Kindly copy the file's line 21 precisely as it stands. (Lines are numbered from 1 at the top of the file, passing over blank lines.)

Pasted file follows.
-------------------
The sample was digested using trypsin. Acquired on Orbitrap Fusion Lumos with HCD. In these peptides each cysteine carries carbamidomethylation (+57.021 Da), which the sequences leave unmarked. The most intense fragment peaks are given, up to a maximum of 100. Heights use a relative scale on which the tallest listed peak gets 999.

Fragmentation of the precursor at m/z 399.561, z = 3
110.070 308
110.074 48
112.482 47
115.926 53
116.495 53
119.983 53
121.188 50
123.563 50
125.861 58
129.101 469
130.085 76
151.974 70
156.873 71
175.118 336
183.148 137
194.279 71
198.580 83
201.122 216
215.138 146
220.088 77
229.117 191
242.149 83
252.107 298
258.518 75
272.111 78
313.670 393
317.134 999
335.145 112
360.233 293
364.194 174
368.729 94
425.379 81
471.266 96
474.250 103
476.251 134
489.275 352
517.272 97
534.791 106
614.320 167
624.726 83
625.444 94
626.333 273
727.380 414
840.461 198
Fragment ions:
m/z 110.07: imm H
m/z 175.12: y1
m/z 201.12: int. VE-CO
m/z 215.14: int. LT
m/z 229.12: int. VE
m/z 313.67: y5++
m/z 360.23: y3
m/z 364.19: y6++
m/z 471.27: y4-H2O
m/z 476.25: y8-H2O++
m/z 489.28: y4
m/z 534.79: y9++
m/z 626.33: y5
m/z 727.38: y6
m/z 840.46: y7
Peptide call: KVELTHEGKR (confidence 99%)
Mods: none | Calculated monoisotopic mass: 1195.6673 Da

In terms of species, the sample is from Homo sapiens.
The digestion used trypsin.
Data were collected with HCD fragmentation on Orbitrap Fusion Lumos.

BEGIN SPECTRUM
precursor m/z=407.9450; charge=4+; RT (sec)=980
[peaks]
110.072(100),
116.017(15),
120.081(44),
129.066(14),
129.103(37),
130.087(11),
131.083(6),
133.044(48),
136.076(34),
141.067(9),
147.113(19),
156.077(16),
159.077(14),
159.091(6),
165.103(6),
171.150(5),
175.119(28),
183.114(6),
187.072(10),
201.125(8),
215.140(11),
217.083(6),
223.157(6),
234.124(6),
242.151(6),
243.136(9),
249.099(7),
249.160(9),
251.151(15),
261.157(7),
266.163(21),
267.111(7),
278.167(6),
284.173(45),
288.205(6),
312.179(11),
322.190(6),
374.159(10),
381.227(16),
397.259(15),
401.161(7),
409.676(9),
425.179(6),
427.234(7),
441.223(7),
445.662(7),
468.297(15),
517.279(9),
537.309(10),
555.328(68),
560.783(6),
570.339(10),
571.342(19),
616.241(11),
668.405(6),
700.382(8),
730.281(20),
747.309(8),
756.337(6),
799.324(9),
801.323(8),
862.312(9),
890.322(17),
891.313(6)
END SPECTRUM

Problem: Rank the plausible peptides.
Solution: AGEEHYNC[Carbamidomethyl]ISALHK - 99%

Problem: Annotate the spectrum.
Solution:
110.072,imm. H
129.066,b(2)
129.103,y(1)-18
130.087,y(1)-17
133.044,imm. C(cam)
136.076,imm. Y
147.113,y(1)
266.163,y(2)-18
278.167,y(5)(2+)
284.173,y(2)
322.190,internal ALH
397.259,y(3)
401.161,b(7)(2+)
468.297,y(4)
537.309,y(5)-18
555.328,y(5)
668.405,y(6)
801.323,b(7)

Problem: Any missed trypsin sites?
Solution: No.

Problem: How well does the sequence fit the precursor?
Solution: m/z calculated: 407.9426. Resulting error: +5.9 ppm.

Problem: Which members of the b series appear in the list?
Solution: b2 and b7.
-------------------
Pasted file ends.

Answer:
215.138 146